All this beauty did not make the drive any less long, however, and I began to wish that I could just program my destination into a computer system that would take over the task of driving entirely, leaving me free to relax and possibly even sleep in the back seat. You know, something like the vehicles they have in the future as projected by the movie Demolition Man.

I kind of liked Demolition Man. Well, ok, the movie was dumb, but I liked Wesley Snipes, who played the bad guy. I am not as crazy about Sylvester Stallone, who was the good guy. But I like Sly better than some of the other brawn-over-brains actors out there; for example, Jean Claude Van Damme. Did anyone else think it was weird that in Kickboxer, Jean-Claude, bless his arrogant little heart, could barely string two words together in intelligible English and yet was supposedly the brother of a guy who spoke with the most stereotypical American accents you could possibly hope to find?

Bruce Willis is another typical action-hero guy, but I like him a lot. He's hilarious. He also experienced the joys of hovercrafting, as a taxi driver of the future, in Fifth Element. For some reason I thoroughly enjoyed this movie. I can't give any good reasons for this; it's just one of those things that simply IS.

And then there is Steven Segal. He is the one I really love to hate. I think he wants to be seen as the "sensitive" type of burly muscle-hero, but all I see is a guy who can't seem to stop squinting and who talks in a perpetual whisper. He also smirks alot in what I think he hopes is an all-wise, all-knowing fashion, but which comes across, to me at least, as all-annoying.

So who does that leave us? Oh yes, good ol' Arnie Schwarzenegger. I think the Terminator was without doubt the best possible role for him. He didn't have to talk much, and when he did, it was ok for him to sound weird, because after all he was a robot; it's acceptable for them to be unemotional and monosyllabic. Unfortunately, I don't think he got to drive any hovercrafts. (He did, however, look pretty good on a Harley.)

I know what you're thinking: what does all this have to do with anything? Well.. nothing at all, really. There, do you feel better now?

Monday, October 25, 2004

Road Trip

I don't know if I've ever done a real road trip. You know, where you go with a group of friends on some wild and crazy adventure, crossing at least three states while acting out some sort of coming-of-age drama involving sex, drugs, or rock 'n' roll. (Hey, that's what Hollywood calls a road trip, and we all know that Hollywood is always right!)

No, but I have done my fair share and then some of driving in my 29 years. One time my brother and I took a trip out to Montana. We set off from Los Angeles, and drove all the way to Provo, Utah, where we spent the night with some friends who go to BYU. Somewhere in Utah I vividly remember seeing a billboard for Shasta cola (do they even MAKE Shasta anymore?) that had a bunch of huge 3-D tongues stuck all over it, all improbably colored in pink, yellow, blue and other bright, cheerful hues. Mick Jagger would've been jealous. I was amused. My brother was driving.

We stopped in Salt Lake City as well and saw City Hall. On the steps were these big bronze statues of...beehives. Beehives? Is that, like, the state mascot or something? I never did figure it out, but I noticed that beehives made an appearance on freeway signs and elsewhere. Hmmm.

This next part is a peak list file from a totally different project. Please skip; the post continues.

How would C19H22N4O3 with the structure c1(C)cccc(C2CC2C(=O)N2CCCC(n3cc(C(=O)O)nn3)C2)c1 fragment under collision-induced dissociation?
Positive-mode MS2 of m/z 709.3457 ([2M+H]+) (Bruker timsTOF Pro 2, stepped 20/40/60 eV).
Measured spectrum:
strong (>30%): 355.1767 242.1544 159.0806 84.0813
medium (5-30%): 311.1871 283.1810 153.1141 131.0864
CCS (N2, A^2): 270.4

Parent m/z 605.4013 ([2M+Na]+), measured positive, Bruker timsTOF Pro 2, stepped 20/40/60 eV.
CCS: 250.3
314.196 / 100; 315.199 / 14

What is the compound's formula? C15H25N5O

I don't remember my brother and I talking much, except when we passed the Grand Tetons on our way to Yellowstone, and then we proceeded to make up an entire episode of Seinfeld which both of us still remember to this day, in which Elaine, Jerry, George, Kramer, Newman and the hyperactive Johnny Cochrane-like lawyer all made an appearance and somehow ended up in Yellowstone. I'd tell it to you, but it won't be nearly as funny in print as it is when we act out the lines. You'll just have to trust me when I say it was hilarious. Try to imagine it, you'll really laugh.

My favorite memory of Yellowstone was when my brother saw a huge female elk on the side of the road, and pulled up next to her so we could get a picture. She didn't seem too concerned, and my brother got the camera ready. Then we heard a weird noise.

Neither of us had heard an elk bugle before, so we just looked at each other. "What was that?" we both said. We heard a movement in the forest, and turned quickly to look. The sun had set and it was getting quite dark, but suddenly we saw a set of branches moving not far away. It took only a few more moments to realize that they weren't branches, but ANTLERS, and that they were coming our way at a pretty quick rate, very much attached to the huge bull elk who was apparently the female's jealous boyfriend!

"Let's get out of here!" one of us said. My brother dropped the camera as he threw the van back into gear and slammed on the accelerator. We drove off without ever getting our picture, although later, when we got everything developed from the trip, we came across a photo of the car seat, my brother's jeans and the edge of his flannel shirt (this was back when he still wore flannel). We realized he must have hit the button as he dropped the camera, so instead of getting a cool picture of an elk, we got a picture of...his jeans. Typical!

I remember on our way back from Montana, we did the whole journey without stopping to sleep. I think it was something like 20 hours or so. I drove the homestretch from Vegas to LA, leaving Vegas around midnight. I tried every trick in the book to keep me awake...rolling the window down, pinching myself, counting how many licks it takes to get to the center of a Tootsie Pop (you think I'm joking about that last one, but I'm not). We were completely exhausted by the time we rocked up to our parents' house, somewhere in the neighborhood of 4am.